Say I have code like this... typedef struct { unsigned A:1; unsigned B:1; } FlagStruct; extern FlagStruct *Flags; Imagine that the Flags instance is a shared resource in a multi-threaded application. Say thread #1 decides to read the value of Flags->A but thread #2 decides to set or clear Flag->B at the exact same time. How isolated is Flag->A from Flag->B such that any changes to Flag->B does not affect the value of Flag->A? In other words, are set or clear operations in this structure atomic and therefore thread safe?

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I am importing some C code into a C++ compiler, specifically Borland C++ Builder 5. I seem to have a problem with this style of code: // A structure that contain's itself typedef struct AnObject AnObject; struct AnObject { AnObject *Object; }; // A global structure to store a pointer of the AnObject structure typedef struct { AnObject *Page; } _Stock; _Stock Stock; // A function that returns an instance of AnObject AnObject *CreateInstance() { return malloc(sizeof(AnObject)); } // A function that copies the generated instance to the global pointer void somefunct() { // The pointer will start off NULL …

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Lets say I have a shared library in Linux, written in C, with a single function that simply returns the pointer to a string literal. [code]void *ReturnObject() { return (void *)"\xFA\x03\x44\x10\xE0"; }[/code] When this library is loaded by the host application at runtime and this function is called, is the returned pointer pointing to some place in RAM or to the binary file on disk? Is RAM ever involved in this situation other than storing the pointer itself? I ask because I plan on implementing this sort of thing in my project and the string will be several megabytes in …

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I am designing a project geared towards business and is built in C language. The design of the various interface screens are currently in XML/CSS. The target platform is a PC running linux or windows. To compile the software, I first run a source-to-source compiler which converts the XML/CSS into C code, and then compiles that to the final product. This source-to-source compiler was also designed by me and written in C. I am looking for a scripting language which could be embedded into the source-to-source compiler that allows for the following things: - Code that is easy to read …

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I am developing an OpenGL application (mostly 2D Ortho) compiled in gcc. As a requirement, in order to offer remote online tech support for the application, I need to be able to view and control this application remotely from time to time using something like VNC viewer. I tried using vnc with the application but found it impossible to work with. In my first experiment, I was able to view the remote computer but it was absolutely impossible to use because the vnc server was sending random blocks of random snapshots of various stages of frame redraw, so you would …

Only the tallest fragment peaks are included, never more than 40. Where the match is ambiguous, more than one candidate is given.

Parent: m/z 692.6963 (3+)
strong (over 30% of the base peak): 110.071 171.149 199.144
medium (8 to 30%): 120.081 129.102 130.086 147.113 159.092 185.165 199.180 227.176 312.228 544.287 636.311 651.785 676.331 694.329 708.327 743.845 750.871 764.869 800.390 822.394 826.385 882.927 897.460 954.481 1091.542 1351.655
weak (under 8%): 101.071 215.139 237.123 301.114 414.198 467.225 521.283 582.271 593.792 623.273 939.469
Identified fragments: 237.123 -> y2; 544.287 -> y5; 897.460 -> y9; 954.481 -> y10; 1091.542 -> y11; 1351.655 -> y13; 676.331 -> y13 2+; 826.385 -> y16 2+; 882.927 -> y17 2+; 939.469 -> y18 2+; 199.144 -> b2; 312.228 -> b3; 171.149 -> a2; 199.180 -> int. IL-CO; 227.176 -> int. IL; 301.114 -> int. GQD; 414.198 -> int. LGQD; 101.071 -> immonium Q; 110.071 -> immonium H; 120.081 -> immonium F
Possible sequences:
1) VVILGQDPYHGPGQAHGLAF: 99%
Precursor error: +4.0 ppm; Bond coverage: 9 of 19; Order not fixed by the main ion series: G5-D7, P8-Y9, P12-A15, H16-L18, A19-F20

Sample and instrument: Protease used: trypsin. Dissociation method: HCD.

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I have been coding in C for a very long time, and I thought I had it all figured out, until I saw this code in an MD5 library: [code] static void MDPrint (mdContext) MD5_CTX *mdContext; { int i; for (i = 0; i < 16; i++) printf ("%02x", mdContext->digest[i]); } static void MDString (inString) char *inString; { MD5_CTX mdContext; unsigned int len = strlen (inString); MD5Init (&mdContext); MD5Update (&mdContext, inString, len); MD5Final (&mdContext); MDPrint (&mdContext); printf (" \"%s\"\n\n", inString); } [/code] I am using gcc to compile it in Linux, and it works fine. The part that surprised me …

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I have a weird problem and I want to know if any of you have any ideas on how to fix this. If I do this... [code] swprintf(Dest, 500, L"G%sY", "AMEDA"); [/code] [b](wchar_t*)Dest[/b] contains the following text... [TEX]GAMEDAY[/TEX] But if I do this... [code] swprintf(Dest, 500, L"G%sY", L"AMEDA"); [/code] [b](wchar_t*)Dest[/b] now contains... [TEX]GAY[/TEX] So it seems that the compiler is converting the text to a wide character array, but [b]swprintf()[/b] still thinks that [b]%s[/b] is pointing to a simple character array. I've tried this too... [code] swprintf(Dest, 500, L"G%sY", (const wchar_t *)L"AMEDA"); [/code] Same thing happens. I know this is …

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What do you guys think is a good way to deal with this situation: [code] #define TYPE_INT 0 // 4 byte, signed #define TYPE_CHAR 1 // 1 byte, signed #define TYPE_UINT 2 // 4 byte, unsigned #define TYPE_FLOAT 3 // 4 byte, signed, floating point typedef struct { float Value; // This value can be of any type, but initially stored in a float int Type; } AnyVal; void main() { // The value is loaded by some function, it can have a value of any type in it AnyVal *Val = LoadVal(); // Now do some math with that …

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Hello, I have a problem with compiling my code... Platform: [b]Ubuntu Linux 10.04[/b] Compiler: [b]gcc (Ubuntu 4.4.3-4ubuntu5) 4.4.3[/b] IDE: [b]Netbeans 6.9.1[/b] My C program is required to exclusively deal with Unicode. I can use these functions just fine: [b][COLOR="Green"]wcscpy(), wcslen(), mbstowcs(), wcstombs(), snprintf()[/COLOR][/b] The problem seems to only be when I use this function: [b][COLOR="Red"]swprintf()[/COLOR][/b] Here are the headers I am including in the order I am including them: [code] #include <stdlib.h> #include <string.h> #include <math.h> #include <stdio.h> #include <wchar.h> #include <wctype.h> [/code] This is the line of code which gives me an error: [code] ret = __builtin_apply( (void *)swprintf, …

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The End.